Dr. Olmstead stood
furiously scribbling diagrams,
the pale chalk crumbling in his fervor.
There appeared on that dusty green chalkboard
the mind, the eye, the narrator, the character, lines linking each one.
Tucking in his striped shirt, a ritual
before the climax, he stressed ≠
Follow this scene in Portrait of a Lady. The candle burns,
barriers between you and Isabel evaporate in smoke.
You enter her mind, know her
thoughts, know her more than anyone.
I know her more than my wife. My wifeís mind remains
a mystery after thirty years.
I want to laugh. He credits Henry James with too much. I think of the matrilineal bond ≠ my mother collapsing onto the couch crying out for her mama when she passed ≠ the nights I spent soaked with sweat and tears cradled in my momís arms. I think of the bonds of friendship ≠ ten years of trips to hospitals and clinics, to jails and sleazy bars, from backyards to other states. I think of the rhythmic bond of making love ≠ sweat dripping, mixing, making new chemistry compounds ≠ the fervor, the hunger in a loverís eyes.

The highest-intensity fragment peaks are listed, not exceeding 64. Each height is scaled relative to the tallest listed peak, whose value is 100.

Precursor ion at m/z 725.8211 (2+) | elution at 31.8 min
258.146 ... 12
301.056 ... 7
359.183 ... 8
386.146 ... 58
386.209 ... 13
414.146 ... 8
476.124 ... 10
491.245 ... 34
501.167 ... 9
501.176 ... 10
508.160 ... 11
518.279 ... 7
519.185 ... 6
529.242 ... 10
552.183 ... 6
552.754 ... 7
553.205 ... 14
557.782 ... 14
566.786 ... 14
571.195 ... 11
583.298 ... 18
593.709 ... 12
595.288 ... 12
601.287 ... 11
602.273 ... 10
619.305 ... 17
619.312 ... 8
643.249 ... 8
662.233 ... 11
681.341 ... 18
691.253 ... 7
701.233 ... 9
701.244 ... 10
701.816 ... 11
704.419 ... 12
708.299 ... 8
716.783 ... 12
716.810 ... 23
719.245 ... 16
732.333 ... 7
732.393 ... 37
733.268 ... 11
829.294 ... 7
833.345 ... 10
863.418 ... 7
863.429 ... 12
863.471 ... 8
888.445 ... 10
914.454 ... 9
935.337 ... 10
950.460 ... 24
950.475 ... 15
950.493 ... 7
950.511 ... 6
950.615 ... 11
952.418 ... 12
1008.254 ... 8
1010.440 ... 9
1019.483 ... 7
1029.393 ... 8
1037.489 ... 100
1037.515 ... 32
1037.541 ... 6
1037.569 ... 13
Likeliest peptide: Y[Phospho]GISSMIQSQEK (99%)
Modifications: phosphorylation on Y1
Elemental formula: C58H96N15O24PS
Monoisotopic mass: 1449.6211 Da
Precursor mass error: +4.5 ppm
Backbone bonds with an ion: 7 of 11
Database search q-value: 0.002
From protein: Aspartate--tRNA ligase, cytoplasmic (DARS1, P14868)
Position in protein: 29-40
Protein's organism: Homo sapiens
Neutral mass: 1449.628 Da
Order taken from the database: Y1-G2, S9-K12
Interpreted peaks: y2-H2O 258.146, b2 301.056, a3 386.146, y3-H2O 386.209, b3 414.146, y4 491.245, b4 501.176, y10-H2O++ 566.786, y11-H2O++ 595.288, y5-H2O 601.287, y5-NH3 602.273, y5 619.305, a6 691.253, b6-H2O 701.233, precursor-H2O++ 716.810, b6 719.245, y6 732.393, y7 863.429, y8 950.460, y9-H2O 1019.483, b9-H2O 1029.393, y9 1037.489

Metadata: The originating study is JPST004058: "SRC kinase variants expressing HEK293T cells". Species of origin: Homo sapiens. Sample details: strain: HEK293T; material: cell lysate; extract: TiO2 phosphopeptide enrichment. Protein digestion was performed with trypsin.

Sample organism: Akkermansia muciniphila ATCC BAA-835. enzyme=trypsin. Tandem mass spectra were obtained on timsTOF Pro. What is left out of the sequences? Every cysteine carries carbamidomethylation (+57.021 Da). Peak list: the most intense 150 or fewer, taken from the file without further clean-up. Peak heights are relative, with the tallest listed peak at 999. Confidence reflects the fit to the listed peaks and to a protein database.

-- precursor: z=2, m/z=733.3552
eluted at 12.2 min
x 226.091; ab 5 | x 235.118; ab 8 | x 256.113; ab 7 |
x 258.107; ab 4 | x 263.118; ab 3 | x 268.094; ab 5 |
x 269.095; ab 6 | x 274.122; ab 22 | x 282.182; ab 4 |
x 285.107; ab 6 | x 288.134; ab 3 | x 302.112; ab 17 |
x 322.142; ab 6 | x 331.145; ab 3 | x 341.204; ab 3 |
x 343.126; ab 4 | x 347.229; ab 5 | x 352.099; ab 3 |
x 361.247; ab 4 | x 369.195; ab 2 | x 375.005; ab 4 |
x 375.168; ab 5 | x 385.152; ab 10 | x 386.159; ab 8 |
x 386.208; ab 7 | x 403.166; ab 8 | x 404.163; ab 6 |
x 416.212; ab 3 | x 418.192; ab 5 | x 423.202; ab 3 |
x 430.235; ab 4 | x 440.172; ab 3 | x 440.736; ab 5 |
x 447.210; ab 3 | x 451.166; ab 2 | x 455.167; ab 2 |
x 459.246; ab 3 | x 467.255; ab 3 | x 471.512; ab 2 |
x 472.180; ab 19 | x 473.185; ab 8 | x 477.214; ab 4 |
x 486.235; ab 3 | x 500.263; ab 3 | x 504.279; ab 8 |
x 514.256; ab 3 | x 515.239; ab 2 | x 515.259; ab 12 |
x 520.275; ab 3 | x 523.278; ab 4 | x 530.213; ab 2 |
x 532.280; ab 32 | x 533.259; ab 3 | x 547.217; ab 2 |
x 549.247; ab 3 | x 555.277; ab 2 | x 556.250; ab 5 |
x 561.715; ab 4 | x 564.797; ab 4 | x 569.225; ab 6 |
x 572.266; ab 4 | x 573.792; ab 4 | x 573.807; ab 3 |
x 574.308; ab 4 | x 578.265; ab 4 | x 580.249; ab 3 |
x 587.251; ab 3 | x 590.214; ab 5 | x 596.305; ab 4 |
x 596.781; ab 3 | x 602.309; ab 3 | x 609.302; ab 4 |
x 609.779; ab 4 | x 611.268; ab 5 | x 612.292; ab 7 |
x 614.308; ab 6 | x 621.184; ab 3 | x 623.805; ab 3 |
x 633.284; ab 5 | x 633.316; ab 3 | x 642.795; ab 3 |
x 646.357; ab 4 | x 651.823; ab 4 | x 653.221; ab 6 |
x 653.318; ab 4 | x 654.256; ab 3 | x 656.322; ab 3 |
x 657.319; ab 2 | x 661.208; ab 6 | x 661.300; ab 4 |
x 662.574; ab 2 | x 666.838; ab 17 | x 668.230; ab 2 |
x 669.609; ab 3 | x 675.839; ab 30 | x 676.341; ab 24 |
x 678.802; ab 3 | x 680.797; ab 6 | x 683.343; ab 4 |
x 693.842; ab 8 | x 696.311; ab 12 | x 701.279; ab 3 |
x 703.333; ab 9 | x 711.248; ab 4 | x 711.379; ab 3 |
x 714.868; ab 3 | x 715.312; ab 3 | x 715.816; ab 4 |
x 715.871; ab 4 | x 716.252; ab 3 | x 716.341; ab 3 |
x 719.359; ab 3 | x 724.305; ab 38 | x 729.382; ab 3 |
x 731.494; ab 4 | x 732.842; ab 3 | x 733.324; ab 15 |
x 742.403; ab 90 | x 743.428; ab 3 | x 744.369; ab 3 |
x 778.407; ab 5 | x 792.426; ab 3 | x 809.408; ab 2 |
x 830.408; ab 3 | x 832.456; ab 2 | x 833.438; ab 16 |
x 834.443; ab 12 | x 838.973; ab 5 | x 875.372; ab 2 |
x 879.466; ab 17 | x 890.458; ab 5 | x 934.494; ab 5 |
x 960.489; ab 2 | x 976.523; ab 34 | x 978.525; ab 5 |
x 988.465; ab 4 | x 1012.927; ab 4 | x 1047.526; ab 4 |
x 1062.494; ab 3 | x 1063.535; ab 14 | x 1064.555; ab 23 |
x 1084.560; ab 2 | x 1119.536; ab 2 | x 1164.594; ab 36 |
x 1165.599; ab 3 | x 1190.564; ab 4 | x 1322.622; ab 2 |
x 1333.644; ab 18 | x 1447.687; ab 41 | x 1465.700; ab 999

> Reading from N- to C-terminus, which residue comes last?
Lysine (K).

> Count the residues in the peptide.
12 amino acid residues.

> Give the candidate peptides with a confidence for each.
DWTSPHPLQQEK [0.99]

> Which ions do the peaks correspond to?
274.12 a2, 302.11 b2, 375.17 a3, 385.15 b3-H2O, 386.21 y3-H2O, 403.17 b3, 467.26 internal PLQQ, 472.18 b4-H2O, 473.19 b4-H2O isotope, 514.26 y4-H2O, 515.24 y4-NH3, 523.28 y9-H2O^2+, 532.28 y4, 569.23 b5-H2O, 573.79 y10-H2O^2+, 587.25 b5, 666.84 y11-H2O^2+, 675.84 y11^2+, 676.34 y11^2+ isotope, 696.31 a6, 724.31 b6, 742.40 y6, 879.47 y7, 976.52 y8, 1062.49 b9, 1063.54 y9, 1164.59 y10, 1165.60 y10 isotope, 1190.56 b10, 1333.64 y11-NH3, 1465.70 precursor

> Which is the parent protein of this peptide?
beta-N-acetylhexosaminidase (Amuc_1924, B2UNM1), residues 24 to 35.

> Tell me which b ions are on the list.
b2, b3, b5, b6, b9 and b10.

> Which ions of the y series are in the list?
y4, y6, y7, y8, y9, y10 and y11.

Today I sat within arms reach of my husband.
If I released the steering wheel
for just a second I could have reached
over, touched his rough beard, stroked
his neck, cheeks.
He threw Third Eye Blind into the c.d. player, said,
At some points in my life this was my favorite c.d.
His mind lost in the beats of that mourning guitar, the pleading voice singing, "Can we get clean again?" I couldnít touch him.
I donít know who he was
with in that moment,
what city he was in,
what moment called to him from the grave,
tugged him back down there.
I donít know how he felt
about going back,
how he felt
Today I thought of old Dr. Olmstead,
his white sparse hair, his shirt tucked tightly in.
I reached down to tuck my shirt in,